Hope the photo helps.

            Michael
            Attached Files
            Way too many organs to list, but I do have 5 Allens:
            • MOS-2 Model 505-B / ADC-4300-DK / ADC-5400 / ADC-6000 (Symphony) / ADC-8000DKC
            • Lowrey Heritage (DSO-1)
            • 11 Pump Organs, 1 Pipe Organ & 7 Pianos

            Comment


            • #7
              Originally posted by jbird604 View Post
              Some HC-12 cabinets have three terminals on the strip instead of just two. One of them will be a direct connection to the woofer, and should be marked in some way to indicate that it is for that use. I'm really not sure what was the purpose of doing this, but no doubt there was a reason. Just ignore that woofer connector and wire only to the positive and the common terminals.
              To follow up on John's post, I do know that ALL the HC-12 speakers I received with my MOS-2 505B organ had the 3 terminal screws on the back of the speaker, but only the 2 connections on the left had terminal screws. The third terminal on the right had no screw. IIRC, the center terminal was the Common terminal, and the left was Positive.

              In reality, John, does it matter with the MOS organs if the polarity matches the terminal labels, as long as they're connected the same? I know it didn't matter on my MOS-2 organ or on the ADC organs. Just checking.

              Michael
              Way too many organs to list, but I do have 5 Allens:
              • MOS-2 Model 505-B / ADC-4300-DK / ADC-5400 / ADC-6000 (Symphony) / ADC-8000DKC
              • Lowrey Heritage (DSO-1)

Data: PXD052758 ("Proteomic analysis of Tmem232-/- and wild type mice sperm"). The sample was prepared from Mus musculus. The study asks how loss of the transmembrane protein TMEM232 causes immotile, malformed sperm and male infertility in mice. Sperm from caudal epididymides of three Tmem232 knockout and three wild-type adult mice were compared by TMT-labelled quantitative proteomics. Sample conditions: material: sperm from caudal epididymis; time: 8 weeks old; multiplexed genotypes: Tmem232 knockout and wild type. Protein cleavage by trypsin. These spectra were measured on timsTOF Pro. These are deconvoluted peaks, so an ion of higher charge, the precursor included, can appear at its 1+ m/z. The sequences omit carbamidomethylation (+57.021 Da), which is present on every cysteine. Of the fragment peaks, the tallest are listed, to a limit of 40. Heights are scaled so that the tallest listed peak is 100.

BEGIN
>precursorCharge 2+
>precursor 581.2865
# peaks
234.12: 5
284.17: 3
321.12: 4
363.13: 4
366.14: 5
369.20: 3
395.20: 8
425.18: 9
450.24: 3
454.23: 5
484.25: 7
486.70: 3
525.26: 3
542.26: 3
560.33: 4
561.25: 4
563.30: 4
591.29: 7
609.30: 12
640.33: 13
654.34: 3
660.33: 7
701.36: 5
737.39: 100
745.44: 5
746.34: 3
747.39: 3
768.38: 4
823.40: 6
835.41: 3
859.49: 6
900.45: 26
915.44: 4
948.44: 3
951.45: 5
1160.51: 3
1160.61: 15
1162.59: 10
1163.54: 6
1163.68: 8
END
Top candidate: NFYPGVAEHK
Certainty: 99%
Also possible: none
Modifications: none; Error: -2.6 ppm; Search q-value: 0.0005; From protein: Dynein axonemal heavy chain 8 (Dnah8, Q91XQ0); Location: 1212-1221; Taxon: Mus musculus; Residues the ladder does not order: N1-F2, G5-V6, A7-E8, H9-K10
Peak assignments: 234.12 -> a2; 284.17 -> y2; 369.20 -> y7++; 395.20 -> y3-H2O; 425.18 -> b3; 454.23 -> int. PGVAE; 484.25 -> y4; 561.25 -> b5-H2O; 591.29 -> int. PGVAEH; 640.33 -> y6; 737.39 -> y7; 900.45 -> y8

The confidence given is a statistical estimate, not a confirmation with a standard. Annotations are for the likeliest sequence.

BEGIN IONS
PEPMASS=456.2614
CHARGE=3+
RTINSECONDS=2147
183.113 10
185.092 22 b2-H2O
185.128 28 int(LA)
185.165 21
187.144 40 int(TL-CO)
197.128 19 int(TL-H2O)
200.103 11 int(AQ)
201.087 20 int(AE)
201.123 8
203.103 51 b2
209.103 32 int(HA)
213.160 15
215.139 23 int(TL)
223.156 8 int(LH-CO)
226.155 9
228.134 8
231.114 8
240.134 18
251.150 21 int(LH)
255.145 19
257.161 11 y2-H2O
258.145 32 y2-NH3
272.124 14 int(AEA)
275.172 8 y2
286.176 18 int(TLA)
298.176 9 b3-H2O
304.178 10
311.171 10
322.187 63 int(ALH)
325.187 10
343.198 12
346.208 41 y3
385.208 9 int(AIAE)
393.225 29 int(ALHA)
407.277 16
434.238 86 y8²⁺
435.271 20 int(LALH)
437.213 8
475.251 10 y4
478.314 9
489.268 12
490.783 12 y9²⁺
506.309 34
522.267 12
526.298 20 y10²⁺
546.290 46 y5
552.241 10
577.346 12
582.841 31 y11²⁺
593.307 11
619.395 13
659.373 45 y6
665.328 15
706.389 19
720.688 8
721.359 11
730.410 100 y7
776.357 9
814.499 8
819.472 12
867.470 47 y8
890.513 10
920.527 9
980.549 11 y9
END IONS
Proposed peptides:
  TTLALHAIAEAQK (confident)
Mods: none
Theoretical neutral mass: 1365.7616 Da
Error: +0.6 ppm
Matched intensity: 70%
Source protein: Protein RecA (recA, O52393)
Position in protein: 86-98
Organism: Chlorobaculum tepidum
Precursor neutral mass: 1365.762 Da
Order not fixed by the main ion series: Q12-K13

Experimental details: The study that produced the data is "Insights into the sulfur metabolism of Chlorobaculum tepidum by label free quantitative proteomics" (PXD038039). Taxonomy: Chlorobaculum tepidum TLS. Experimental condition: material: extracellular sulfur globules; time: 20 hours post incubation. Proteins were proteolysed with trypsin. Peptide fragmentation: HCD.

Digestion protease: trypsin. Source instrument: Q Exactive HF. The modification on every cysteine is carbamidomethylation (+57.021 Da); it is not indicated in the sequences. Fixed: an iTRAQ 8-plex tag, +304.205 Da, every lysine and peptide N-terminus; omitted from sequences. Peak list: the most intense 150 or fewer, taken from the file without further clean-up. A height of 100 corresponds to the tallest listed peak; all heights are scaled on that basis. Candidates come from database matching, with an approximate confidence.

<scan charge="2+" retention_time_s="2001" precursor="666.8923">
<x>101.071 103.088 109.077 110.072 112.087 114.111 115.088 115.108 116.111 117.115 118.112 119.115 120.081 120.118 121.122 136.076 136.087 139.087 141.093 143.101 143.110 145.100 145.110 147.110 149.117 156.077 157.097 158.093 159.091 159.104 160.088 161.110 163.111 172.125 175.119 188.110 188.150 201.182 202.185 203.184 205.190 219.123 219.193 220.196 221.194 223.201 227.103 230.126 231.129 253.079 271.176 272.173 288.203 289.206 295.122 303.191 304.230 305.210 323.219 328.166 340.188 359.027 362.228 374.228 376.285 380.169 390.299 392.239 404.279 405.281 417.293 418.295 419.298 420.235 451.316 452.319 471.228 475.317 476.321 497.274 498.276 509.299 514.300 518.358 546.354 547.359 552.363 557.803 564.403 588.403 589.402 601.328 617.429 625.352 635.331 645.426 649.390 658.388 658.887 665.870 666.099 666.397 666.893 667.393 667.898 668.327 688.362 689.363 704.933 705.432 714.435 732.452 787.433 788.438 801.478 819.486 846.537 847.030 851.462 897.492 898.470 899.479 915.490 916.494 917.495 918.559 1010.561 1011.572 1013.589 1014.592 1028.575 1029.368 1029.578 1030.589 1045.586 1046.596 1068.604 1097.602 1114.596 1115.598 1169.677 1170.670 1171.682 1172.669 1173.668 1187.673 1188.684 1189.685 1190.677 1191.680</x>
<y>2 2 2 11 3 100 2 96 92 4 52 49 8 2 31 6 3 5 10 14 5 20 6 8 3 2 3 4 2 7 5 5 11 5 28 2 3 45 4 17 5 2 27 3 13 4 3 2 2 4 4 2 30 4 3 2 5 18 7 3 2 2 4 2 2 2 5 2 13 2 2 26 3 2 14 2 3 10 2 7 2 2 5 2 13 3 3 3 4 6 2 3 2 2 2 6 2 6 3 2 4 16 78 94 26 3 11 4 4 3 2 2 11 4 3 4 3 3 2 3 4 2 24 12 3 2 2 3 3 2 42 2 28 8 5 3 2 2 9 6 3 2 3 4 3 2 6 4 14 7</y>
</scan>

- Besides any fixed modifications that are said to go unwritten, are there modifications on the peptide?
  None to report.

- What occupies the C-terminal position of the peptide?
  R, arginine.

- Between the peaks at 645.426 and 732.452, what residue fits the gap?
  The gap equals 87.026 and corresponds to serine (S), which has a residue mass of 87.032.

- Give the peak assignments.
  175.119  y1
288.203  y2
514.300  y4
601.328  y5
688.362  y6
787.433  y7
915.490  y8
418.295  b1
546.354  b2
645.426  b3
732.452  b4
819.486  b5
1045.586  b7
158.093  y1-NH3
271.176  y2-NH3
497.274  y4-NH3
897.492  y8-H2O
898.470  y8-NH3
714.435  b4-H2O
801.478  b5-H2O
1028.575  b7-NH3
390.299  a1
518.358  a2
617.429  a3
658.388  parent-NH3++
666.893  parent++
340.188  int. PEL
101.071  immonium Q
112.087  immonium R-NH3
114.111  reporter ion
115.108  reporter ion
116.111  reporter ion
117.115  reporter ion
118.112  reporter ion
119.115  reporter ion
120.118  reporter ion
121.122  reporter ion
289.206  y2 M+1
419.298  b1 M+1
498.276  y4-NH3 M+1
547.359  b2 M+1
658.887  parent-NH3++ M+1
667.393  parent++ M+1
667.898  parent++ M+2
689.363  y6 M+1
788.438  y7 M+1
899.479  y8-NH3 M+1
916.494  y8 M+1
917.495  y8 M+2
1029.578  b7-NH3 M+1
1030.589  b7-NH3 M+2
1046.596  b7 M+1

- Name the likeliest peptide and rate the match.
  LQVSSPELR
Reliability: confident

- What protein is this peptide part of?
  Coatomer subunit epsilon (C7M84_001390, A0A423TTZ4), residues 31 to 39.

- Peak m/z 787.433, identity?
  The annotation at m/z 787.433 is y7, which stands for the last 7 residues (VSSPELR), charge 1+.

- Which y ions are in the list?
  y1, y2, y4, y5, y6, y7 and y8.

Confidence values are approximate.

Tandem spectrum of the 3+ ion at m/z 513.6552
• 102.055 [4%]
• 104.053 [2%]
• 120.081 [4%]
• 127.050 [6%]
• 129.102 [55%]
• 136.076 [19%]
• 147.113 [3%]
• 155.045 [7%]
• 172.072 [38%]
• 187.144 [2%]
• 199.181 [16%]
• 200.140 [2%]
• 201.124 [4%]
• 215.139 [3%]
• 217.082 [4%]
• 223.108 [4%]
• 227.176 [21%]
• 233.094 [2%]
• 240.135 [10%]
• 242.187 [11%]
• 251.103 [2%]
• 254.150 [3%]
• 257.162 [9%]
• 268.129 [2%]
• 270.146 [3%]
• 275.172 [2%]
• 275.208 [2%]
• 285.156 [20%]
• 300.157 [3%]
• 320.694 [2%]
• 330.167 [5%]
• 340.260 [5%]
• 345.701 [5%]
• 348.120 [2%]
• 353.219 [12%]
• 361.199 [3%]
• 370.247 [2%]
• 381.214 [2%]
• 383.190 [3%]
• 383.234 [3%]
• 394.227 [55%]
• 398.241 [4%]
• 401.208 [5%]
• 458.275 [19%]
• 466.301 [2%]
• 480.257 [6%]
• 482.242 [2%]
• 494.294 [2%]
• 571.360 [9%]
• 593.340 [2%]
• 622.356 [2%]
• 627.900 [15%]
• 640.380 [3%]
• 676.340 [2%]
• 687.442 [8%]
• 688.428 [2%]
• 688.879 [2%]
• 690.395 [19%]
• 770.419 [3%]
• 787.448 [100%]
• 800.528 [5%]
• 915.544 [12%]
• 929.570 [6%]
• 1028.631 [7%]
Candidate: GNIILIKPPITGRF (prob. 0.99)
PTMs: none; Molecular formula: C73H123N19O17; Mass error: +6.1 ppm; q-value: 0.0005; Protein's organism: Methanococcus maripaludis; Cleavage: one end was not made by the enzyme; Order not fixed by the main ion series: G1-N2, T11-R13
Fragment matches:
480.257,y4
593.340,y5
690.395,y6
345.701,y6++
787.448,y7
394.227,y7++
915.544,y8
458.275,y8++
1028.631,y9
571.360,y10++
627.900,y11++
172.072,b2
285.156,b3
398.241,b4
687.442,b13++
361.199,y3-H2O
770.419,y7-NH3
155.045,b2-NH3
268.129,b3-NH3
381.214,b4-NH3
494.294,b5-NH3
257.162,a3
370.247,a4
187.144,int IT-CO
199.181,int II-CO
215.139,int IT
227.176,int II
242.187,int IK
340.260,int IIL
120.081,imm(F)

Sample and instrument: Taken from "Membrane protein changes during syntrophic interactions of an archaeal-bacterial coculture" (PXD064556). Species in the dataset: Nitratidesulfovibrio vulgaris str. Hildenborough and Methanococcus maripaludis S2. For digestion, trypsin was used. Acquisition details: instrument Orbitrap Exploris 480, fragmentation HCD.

• 11 Pump Organs, 1 Pipe Organ & 7 Pianos

              Comment


              • #8
                If you want to stay away from lamp cord (which works just fine but looks a little low rent), the below link is a good low-cost option. Any of the 16/2 or 14/2 varieties work fine, and this is closer to what Allen would have used (the ubiquitous brown or gray 2-conductor 16-gauge) and cheaper than Home Depot or Lowe's. The big box hardware stores usually have Carol or similar 16-ga 2-conductor and sometimes 4-conductor gray riser-rated wire, and I have seen 14/2 there occasionally too. It's absolutely fine wire, but it's definitely a little more marked up than you can get similar wire other places online like Firefold.

                I've gone through thousands of feet of Firefold's speaker wire in the past year, and the 16/2 or 14/2 Vertical cable is very nicely flexible and reasonably priced. "In wall" just means riser-rated twisted pair, it's perfectly fine for general use.

                https://www.firefold.com/in-wall-speaker-wire

                Comment


                • #9
                  Originally posted by michaelhoddy View Post
                  ROFL!!!:->

                  I think Craig only needs 30'-40', not 500'!;-) On the other hand, Michael, thanks for the link. I may give them some business when I run out of my current spool of 14/2 with the yellow jacket.

                  Michael
                  Way too many organs to list, but I do have 5 Allens:
                  • MOS-2 Model 505-B / ADC-4300-DK / ADC-5400 / ADC-6000 (Symphony) / ADC-8000DKC
                  • Lowrey Heritage (DSO-1)